Noonan’s Notes Blog is written by a team of Hodgson Russ tax attorneys led by the blog’s namesake, Tim Noonan. Noonan’s Notes Blog regularly provides analysis of and commentary on developments in the world of New York tax law.

Over the past decade, New York and other states have employed some version of a “False Claims Act” (FCA) to enforce violations of the tax law, and occasionally these cases wade into residency and personal income tax waters. One of the tax jurisdictions is the District of Columbia, and recently they scored a big win in a FCA case.

Over the past few years, we’ve seen a mass exodus of taxpayers leaving New York. Why? Well, first there was the COVID-19 pandemic; that didn’t help. But in the middle of the pandemic, the State raised the personal income tax rates to some of the highest in the nation. That didn’t help either! And then we had issues around a declining standard of living in New York City, empty office buildings, remote work, and safety issues, all leading more New Yorkers to seek out more friendlier climates.

A couple weeks ago, the Third Department of the New York Supreme Court, Appellate Division issued its decision in Matter of Schreiber, reversing a prior decision of the Tax Appeals Tribunal, finding that its interpretation of Tax Law § 16(f)(2)(C) and Matter of Purcell, both related to the calculation of qualified empire zone enterprise (QEZE) tax reduction credits, was irrational. We’ve been following this issue for almost a decade, dating back to our review and analysis of the Purcell case, which you can read about here. The Schreiber case presents an interesting new twist in the story, and the Court’s analysis could impact cases beyond the realm of QEZE credits.

As states continue to seek increased revenues, especially those high-tax states dealing with a dwindling tax base, we’re starting to see some states take unusual and fairly aggressive positions in tax cases. One recent example we covered involved New York and the enforcement of its “convenience rule” in the Zelinsky case. In November 2023, the Massachusetts Appellate Tax Board issued another doozy, holding in Welch v. Commissioner of Revenue that a nonresident could be taxed on the gain from the sale of stock. (Docket No. C339531 (November 29, 2023)).

Last month, we wrote about a recent ALJ Order dealing with New York’s application of the convenience rule to a situation where a taxpayer’s New York office was closed during COVID. In that piece, we noted that we expected a decision in February 2024 in the Zelinsky case, in which the petitioner was making similar arguments about the application of the convenience rule during COVID.

As our regular readers know (all 7 of them), one of the bigger SALT issues to come out of COVID, especially in New York, relates to New York’s “Convenience of the Employer” rule. Under that rule, wages that a nonresident employee earns while working outside of New York State are treated as New York-sourced income if the employee is working from home for their New York employer for their own convenience. As we reported back in October 2020, several months into the pandemic the New York Tax Department announced its position that COVID-related telecommuting would have no impact on its application of the convenience rule. And as we experienced in a number of personal income tax audits after that, the Tax Department extended this position even to situations where an employer had closed its office in New York.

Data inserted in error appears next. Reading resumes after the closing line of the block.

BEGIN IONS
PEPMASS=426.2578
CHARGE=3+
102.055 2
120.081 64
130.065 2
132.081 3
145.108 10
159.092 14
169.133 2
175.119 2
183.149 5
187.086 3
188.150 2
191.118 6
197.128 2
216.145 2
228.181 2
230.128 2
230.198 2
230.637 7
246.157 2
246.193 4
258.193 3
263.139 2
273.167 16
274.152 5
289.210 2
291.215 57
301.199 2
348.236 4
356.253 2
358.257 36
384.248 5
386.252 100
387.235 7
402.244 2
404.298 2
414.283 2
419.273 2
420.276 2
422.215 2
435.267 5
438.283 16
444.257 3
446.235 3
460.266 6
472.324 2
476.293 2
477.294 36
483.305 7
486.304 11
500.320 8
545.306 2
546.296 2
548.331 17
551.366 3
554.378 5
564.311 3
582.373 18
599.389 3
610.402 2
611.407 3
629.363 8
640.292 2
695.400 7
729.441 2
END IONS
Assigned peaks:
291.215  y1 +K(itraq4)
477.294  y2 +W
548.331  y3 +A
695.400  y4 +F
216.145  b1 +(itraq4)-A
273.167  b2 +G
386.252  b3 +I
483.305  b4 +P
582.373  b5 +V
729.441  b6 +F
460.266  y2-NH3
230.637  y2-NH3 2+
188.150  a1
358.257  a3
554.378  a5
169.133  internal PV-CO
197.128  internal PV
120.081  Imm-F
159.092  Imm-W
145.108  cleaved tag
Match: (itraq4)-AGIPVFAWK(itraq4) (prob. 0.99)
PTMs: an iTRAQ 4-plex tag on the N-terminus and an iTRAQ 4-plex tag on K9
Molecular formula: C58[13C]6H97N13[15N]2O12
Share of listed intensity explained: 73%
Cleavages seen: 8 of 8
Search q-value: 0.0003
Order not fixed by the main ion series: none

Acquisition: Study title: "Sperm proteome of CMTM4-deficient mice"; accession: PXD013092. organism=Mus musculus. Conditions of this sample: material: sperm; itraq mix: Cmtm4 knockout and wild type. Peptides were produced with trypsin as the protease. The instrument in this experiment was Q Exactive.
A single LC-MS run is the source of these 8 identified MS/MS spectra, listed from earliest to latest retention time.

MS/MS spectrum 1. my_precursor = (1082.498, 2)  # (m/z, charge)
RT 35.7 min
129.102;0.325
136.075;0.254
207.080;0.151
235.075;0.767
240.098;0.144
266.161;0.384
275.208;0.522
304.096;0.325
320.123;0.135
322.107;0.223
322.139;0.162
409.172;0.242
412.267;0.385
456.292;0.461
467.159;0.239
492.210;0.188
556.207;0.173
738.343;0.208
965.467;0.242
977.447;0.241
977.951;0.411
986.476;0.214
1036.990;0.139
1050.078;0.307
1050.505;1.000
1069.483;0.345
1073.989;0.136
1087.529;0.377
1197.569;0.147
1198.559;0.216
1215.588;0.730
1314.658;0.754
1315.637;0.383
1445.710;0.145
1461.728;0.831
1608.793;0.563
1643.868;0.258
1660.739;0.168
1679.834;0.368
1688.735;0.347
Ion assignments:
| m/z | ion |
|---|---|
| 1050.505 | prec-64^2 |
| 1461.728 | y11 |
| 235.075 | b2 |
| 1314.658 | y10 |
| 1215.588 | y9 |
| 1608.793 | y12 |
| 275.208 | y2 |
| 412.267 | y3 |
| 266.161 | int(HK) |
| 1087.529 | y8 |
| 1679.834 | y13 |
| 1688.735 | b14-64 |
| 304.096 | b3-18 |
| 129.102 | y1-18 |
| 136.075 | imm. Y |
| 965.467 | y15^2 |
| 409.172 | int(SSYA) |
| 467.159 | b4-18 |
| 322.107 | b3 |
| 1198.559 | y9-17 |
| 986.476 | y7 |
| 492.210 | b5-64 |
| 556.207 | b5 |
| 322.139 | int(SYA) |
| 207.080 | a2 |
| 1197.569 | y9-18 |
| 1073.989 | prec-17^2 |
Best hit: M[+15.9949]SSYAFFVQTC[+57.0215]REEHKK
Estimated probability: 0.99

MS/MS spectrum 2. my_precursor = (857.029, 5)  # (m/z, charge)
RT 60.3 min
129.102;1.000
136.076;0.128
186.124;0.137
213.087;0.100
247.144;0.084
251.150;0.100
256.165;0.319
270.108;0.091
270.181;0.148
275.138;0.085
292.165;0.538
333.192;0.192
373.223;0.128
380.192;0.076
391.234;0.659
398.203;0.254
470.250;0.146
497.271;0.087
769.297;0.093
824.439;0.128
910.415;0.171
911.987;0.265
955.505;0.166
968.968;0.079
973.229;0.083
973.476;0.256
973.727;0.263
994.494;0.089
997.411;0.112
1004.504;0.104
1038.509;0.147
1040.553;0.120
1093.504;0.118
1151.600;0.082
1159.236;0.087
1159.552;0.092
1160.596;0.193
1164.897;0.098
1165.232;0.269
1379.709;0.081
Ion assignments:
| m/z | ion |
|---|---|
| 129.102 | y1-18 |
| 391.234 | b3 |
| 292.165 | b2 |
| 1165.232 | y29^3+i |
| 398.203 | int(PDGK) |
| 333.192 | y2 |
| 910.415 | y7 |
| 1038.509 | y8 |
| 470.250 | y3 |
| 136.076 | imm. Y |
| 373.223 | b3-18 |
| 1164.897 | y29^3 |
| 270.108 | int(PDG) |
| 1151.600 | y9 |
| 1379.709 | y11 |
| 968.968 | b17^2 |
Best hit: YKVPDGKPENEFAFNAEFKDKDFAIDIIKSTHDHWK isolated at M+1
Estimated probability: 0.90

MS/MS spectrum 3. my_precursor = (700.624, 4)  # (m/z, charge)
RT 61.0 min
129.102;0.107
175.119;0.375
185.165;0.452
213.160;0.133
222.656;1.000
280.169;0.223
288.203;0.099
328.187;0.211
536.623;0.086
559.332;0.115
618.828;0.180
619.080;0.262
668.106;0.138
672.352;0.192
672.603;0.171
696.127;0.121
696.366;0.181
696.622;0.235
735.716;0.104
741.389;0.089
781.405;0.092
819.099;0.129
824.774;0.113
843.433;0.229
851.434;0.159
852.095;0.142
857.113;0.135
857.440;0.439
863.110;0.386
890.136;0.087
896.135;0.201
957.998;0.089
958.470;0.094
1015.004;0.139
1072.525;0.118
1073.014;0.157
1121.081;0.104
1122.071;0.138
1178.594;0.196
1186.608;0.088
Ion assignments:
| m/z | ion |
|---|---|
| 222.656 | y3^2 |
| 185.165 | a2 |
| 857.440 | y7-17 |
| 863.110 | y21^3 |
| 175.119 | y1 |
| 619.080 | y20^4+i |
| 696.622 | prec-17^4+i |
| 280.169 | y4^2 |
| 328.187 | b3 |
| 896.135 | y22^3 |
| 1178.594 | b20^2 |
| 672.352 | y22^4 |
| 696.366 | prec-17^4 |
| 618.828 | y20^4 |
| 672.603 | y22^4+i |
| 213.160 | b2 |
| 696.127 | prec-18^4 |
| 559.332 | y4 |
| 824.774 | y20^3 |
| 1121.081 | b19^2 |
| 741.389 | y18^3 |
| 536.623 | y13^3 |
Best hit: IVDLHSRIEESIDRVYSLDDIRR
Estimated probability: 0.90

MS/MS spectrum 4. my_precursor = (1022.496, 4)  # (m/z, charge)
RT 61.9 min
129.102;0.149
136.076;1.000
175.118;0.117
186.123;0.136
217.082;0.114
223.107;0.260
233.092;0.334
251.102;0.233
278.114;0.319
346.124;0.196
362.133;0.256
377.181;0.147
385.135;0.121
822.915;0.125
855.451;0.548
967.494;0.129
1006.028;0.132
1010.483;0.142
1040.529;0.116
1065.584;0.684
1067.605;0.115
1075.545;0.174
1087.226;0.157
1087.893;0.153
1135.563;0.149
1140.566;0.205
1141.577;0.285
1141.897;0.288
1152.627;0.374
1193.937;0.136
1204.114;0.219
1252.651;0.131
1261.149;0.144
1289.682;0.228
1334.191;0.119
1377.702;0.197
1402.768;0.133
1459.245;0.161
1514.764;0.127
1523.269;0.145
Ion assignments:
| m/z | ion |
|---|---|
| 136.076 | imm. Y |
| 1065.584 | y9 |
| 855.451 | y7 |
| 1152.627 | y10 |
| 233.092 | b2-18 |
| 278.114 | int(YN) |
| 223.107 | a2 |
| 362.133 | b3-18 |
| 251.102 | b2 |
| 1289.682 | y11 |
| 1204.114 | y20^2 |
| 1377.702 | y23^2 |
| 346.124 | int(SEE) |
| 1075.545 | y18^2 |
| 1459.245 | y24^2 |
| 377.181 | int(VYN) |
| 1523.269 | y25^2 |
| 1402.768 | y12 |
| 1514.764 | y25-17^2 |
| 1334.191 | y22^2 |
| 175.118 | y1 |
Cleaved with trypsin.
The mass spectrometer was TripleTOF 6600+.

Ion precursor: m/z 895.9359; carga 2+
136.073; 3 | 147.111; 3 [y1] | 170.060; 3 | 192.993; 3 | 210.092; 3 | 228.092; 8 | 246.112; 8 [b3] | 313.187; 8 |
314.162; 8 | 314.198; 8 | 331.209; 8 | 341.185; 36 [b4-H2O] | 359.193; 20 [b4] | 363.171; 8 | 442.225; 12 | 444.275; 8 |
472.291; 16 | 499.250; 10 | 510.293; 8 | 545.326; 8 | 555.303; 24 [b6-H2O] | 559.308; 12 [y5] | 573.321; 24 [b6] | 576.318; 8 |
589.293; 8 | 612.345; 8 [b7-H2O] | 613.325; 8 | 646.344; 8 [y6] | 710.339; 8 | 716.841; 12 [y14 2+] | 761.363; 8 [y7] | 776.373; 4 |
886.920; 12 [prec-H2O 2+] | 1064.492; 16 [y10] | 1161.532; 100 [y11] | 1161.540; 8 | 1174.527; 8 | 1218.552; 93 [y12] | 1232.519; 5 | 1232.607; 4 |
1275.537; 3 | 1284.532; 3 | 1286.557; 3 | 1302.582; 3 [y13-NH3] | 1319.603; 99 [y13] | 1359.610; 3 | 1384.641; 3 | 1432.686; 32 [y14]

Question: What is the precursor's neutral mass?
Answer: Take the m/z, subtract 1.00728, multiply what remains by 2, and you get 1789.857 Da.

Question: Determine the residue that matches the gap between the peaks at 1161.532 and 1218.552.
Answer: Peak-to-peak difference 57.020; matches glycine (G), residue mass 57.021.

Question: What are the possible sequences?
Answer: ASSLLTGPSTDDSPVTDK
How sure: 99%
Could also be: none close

We’re seeing some progress in New York!  It’s been nine long years since the Legislature adopted sweeping corporate tax reform, and today the New York Department officially released its proposed rulemaking (as opposed to the draft version of the rules that were kicking around for the last few years).  Under New York rulemaking procedures, a mandatory 60-day comment period has commenced.  During this time the public may submit comments to the Department on the proposal.  After the comment period, the Department is permitted to adopt the proposed rules.

A few weeks ago, the Tax Appeals Tribunal issued a decision in a residency case, Matter of Glynn, holding that the Administrative Law Judge’s grant of summary determination was properly granted to the Division of Taxation. This is somewhat unusual for a residency case, as more extensive fact finding is usually necessary to resolve these disputes. And our fellow blogger at Taxes in New York (“TiNY”) had a lot to say about this opinion. A few other thoughts from this corner………

Last month, New York State passed its 2023-24 Budget, better late than never. We highlighted a lot of the new provisions in a recent Tax Alert, but there are a couple of changes involving the Metropolitan Commuter Transportation Mobility Tax (the “MCTMT”) worthy of special note.  The MCTMT functions somewhat like a payroll tax on employers in the Metropolitan Commuter Transportation District (which includes the counties of New York, Bronx, Kings, Queens, Richmond, Rockland, Nassau, Suffolk, Orange, Putnam, Dutchess, and Westchester). And it also applies to self-employed individuals, including partners in partnerships. 

Edward Zelinsky, a Connecticut resident and professor at the Benjamin N. Cardozo School of Law in New York City, recently added another chapter to his New York tax chronicles, once again challenging New York’s convenience of the employer rule. Professor Zelinsky lost his previous battle with New York, Zelinsky v. Tax Appeals Tribunal, 1 N.Y.3d 85 (2003), cert. denied, 541 U.S. 1009 (2004), but this one has a bit of a different twist, as outlined in his 2019 and 2020 petitions for a hearing with the Division.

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